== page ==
Long March II-F rocket transported to the launch pad. Image released June 11, 2012.
Credit: China Manned Space Engineering
China has unveiled the three-person crew for its first manned docking spaceflight set to launch Saturday (June 16) — a mission that will send the country's first female astronaut into orbit in the process.
The crew of China's Shenzhou 9 space docking mission met reporters today (June 15) at the country's Jiuquan Satellite Launch Center ahead of Saturday's planned launch at 6:37 p.m. local time (6:37 a.m. EDT or 1037 GMT). The three astronauts, or taikonauts as China's spaceflyers are known, include male crewmembers Jing Haipeng, Liu Wang and the country's first woman to fly in space: the 34-year-old Liu Yang.
"I am grateful to the motherland and the people," Liu Yang said in a press conference according to the state-run Xinhua news agency. "I feel honored to fly into space on behalf of hundreds of millions of female Chinese citizens."
Liu and her crewmates will blast off atop a Long March 2F rocket and fly their Shenzhou 9 space capsule to China's Tiangong 1 laboratory module, which is a prototype space station that has been orbiting Earth since last September. It is China's fourth human spaceflight since 2003 and the first to actually rendezvous with a target in orbit.
The Shenzhou 9 astronauts are expected to perform at least two docking tests, one manual and the other automatic, and spend several days living and working inside the Tiangong 1 lab, said Wu Ping, spokeswoman for the China Manned Space Engineering Office that oversees China's human spaceflight program. [China's Shenzhou 9 Docking Mission Pictures]
China's fourth space crew revealed
Liu and her two crewmates are all former pilots with the People's Liberation Army and members of the Communist Party of China, Xinhua reported.
As China's first woman to fly in space, Liu was selected from a field female military pilots to join China's astronaut corps. She joined China's Air Force in 1997 and served in the Wuhan Flight Unit before being selected for the astronaut program.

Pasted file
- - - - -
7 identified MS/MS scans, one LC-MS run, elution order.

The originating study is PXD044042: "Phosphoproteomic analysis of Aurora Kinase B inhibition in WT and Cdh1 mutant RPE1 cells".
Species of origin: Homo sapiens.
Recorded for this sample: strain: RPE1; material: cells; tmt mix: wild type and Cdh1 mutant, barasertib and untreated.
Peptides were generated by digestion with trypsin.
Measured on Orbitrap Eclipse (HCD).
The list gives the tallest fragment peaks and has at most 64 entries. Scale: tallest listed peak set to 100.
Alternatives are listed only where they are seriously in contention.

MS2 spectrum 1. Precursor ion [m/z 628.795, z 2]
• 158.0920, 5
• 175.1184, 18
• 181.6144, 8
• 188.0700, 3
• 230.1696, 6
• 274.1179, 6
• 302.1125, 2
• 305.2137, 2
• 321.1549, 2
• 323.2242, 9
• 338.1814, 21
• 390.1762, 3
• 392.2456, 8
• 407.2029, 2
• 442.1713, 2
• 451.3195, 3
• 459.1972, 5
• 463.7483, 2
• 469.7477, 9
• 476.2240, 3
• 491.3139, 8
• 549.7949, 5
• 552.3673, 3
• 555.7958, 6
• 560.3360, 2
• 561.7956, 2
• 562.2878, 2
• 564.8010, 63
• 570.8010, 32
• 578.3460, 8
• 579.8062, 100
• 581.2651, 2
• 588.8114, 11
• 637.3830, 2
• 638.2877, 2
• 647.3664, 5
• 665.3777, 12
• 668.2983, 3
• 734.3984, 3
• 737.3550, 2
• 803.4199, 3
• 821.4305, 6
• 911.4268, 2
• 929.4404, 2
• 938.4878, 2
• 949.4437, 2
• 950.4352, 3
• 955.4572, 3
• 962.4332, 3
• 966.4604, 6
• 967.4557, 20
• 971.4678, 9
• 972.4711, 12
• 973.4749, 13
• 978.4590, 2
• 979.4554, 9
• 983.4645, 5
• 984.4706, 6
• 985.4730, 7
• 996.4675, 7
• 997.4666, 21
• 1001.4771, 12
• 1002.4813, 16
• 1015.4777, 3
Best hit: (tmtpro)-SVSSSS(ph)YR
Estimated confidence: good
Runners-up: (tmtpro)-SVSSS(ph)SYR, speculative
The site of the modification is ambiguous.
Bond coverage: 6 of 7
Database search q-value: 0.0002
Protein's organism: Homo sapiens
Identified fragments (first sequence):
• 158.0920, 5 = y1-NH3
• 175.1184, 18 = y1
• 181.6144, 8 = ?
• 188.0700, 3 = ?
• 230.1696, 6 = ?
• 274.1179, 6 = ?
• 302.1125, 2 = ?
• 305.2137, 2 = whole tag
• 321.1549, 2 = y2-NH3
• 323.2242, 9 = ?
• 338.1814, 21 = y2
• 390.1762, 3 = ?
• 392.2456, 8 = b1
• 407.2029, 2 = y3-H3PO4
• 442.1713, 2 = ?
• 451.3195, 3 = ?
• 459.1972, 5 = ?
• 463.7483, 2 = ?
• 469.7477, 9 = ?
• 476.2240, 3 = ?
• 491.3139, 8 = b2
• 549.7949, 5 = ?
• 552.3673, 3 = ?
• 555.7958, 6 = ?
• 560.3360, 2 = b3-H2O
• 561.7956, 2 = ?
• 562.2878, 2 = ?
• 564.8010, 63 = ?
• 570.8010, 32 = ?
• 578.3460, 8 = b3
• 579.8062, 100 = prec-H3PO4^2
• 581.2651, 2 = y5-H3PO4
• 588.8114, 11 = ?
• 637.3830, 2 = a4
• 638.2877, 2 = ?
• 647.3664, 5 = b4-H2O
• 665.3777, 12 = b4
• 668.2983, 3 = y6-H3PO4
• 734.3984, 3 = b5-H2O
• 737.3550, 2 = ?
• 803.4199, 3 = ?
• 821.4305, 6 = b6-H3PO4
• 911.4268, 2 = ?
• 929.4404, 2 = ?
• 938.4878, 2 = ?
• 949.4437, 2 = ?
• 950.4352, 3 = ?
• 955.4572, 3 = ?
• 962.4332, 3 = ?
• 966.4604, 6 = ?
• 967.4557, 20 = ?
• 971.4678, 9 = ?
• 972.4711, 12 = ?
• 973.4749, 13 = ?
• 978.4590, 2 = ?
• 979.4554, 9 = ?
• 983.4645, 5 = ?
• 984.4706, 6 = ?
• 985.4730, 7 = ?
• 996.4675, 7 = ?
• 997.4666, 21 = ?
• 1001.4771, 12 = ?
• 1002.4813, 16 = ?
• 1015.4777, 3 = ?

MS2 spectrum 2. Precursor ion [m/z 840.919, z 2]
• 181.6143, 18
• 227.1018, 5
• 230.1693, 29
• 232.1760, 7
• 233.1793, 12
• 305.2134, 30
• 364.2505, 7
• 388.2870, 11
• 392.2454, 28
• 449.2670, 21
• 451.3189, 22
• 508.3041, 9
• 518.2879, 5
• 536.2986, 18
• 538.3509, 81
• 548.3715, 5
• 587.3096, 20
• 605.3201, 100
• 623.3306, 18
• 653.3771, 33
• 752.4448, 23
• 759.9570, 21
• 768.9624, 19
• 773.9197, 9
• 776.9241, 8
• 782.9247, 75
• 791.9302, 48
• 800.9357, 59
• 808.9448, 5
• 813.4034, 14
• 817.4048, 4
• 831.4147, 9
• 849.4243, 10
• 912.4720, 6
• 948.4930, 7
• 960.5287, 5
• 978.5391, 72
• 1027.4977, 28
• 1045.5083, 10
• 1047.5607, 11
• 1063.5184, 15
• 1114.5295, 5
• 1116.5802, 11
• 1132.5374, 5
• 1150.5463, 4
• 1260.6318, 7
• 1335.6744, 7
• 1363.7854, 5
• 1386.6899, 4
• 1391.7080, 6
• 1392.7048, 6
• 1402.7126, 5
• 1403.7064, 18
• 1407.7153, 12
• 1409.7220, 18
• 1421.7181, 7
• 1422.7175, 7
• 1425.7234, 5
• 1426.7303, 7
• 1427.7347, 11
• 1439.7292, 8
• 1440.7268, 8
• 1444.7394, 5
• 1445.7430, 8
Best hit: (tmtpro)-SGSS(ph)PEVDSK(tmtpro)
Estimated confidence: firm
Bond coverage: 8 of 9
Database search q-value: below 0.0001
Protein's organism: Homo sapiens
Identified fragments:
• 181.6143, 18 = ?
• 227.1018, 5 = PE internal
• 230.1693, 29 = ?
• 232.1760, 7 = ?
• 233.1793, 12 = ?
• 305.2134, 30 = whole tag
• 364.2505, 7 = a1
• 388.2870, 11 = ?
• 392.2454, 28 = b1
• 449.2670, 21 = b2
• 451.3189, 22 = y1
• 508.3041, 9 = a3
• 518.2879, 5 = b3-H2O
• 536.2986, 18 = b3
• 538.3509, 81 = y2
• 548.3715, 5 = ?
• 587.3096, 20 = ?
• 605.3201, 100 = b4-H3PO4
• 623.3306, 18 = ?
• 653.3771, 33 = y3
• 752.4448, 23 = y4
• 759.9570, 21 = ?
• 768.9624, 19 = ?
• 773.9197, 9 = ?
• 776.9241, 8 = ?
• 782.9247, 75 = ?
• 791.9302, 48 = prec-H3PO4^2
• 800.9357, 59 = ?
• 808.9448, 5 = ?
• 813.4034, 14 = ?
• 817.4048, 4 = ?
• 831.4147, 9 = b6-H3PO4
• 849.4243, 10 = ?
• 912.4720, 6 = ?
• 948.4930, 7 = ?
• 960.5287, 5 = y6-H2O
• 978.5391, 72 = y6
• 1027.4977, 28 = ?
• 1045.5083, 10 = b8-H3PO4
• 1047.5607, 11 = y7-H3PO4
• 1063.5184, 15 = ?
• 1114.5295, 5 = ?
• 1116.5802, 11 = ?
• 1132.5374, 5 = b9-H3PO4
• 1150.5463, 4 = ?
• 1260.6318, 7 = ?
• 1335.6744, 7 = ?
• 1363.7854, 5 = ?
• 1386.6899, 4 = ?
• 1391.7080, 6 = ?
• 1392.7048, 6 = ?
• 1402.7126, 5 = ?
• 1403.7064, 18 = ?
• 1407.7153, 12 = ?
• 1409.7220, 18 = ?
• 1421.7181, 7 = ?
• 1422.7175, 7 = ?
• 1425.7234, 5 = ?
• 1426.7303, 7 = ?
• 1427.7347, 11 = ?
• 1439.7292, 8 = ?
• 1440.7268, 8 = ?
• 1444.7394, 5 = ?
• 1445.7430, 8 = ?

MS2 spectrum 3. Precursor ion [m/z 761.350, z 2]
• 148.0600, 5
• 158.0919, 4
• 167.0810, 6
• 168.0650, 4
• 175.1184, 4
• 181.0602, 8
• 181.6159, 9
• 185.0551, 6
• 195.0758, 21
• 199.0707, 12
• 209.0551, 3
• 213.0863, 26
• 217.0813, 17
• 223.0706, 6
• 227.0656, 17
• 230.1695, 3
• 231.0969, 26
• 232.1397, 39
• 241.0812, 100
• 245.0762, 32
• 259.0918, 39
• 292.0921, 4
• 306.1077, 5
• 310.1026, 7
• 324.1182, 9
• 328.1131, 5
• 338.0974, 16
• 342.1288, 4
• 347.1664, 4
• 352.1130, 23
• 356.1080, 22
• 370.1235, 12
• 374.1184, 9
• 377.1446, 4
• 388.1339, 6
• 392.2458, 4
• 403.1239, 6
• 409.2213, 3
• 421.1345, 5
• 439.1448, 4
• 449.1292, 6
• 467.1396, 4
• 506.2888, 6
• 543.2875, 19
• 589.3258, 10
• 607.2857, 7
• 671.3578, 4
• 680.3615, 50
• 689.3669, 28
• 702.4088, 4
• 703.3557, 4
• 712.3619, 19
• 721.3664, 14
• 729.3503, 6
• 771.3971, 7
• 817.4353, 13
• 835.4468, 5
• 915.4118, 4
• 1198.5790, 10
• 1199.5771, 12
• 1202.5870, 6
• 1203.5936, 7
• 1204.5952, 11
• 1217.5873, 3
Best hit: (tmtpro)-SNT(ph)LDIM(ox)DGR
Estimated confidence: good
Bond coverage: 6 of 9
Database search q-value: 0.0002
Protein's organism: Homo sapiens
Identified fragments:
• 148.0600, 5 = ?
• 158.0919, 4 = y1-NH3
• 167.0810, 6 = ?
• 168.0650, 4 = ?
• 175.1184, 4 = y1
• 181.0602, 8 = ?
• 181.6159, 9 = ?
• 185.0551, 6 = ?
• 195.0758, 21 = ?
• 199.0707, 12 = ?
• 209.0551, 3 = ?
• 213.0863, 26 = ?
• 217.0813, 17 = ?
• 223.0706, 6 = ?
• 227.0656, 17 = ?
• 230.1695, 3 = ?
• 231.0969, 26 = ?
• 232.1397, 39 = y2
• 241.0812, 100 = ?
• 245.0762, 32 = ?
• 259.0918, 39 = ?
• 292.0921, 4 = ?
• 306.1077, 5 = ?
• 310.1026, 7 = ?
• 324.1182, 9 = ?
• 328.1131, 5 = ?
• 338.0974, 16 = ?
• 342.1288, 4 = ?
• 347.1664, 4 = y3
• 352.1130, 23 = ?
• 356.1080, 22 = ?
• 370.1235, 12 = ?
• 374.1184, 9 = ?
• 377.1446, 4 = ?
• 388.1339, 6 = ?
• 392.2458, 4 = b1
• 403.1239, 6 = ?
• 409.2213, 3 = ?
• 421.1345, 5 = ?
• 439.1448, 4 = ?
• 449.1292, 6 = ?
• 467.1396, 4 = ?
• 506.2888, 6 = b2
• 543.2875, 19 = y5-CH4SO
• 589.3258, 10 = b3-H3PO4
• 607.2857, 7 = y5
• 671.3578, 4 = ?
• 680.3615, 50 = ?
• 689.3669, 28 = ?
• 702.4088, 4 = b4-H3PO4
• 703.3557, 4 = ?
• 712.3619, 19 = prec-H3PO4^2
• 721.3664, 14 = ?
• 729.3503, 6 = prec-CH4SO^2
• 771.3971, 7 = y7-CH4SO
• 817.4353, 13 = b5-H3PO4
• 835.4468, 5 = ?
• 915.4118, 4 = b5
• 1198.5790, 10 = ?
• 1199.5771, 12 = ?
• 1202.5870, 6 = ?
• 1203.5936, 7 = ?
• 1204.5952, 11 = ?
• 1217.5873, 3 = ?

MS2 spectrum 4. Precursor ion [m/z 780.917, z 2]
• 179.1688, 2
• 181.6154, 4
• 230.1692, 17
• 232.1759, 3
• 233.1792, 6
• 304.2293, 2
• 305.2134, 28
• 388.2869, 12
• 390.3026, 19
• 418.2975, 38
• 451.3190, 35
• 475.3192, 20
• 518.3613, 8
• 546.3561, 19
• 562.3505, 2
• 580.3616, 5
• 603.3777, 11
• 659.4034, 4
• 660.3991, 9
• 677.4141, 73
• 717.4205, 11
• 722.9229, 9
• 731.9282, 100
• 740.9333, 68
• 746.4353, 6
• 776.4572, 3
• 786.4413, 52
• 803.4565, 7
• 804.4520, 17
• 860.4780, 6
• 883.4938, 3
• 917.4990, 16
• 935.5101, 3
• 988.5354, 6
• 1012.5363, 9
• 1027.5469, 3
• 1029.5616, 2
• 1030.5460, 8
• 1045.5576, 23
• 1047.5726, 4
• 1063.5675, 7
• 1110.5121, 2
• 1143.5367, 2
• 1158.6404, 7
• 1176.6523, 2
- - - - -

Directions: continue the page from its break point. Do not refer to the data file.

Another female Chinese pilot, Wang Yaping, was also in the running to fly on the Shenzhou 9 crew. Liu currently holds the rank of major, Xinhua reported. [Women in Space: A Gallery of Firsts]
"China's first female astronaut in space … will be the 56th woman to fly into space out of the more than 500 people that have made it into orbit worldwide," said space history and artifacts expert Robert Pearlman, editor of collectSPACE.com, a SPACE.com partner site. "The first woman in space, Soviet cosmonaut Valentina Tereshkova was launched on June 16, 1963. If Shenzhou 9 launches on Saturday, it will be exactly 49 years to the day after Tereshkova's historic first flight."
Liu has about 1,680 hours of flying experience, served as the deputy head of a PLA flight unit, and is married — a requirement for all China's female astronauts, according to media reports.
Of the three Shenzhou 9 astronauts, only Jing Haipeng, 46, has flown in space before. He served on the three-man crew of Shenzhou 7 in 2008, a mission that featured China's first spacewalk.
Rounding out the Shenzhou 9 mission team is Liu Wang, 43, a senior colonel in the PLA with 1,000 hours of flight time under his belt.
Major space docking test
Performing the first manned docking is the next step toward China's ultimate goal of establishing a crewed space laboratory by 2020. China is the third country, after Russia and the United States, to launch its own astronauts to space.
Fueling of the Long March 2F rocket set to launch Shenzhou 9 will begin at about 5:30 p.m. local time today at Jiuquan Satellite Launch Center in northwest China's Gansu Province.
"The launch of the Shenzhou 9 is a highly influential event that marks an important milestone for the development of China's space technology," Cui Jijun, director of the Jiuquan Satellite Launch Center, said on Wednesday, according to Xinhua.
While the upcoming mission is China's first crewed flight to dock two spacecraft, it follows an unmanned docking mission that went smoothly last November when the robotic Shenzhou 8 craft linked with Tiangong 1 after its launch.
"In the Russian and USA space programs, the most serious docking problems have been caused by automatic docking systems, more so than by manual docking," Xinhua quoted Pat Norris, chairman of the Royal Aeronautical Society Space Group, as saying. "China has taken the prudent course of verifying new space technology in robotic flights before applying it to human space missions."
China's first astronaut, Yang Liwei, launched on the Shenzhou 5 mission in 2003. Two more missions followed, with the second including the nation's first spacewalk.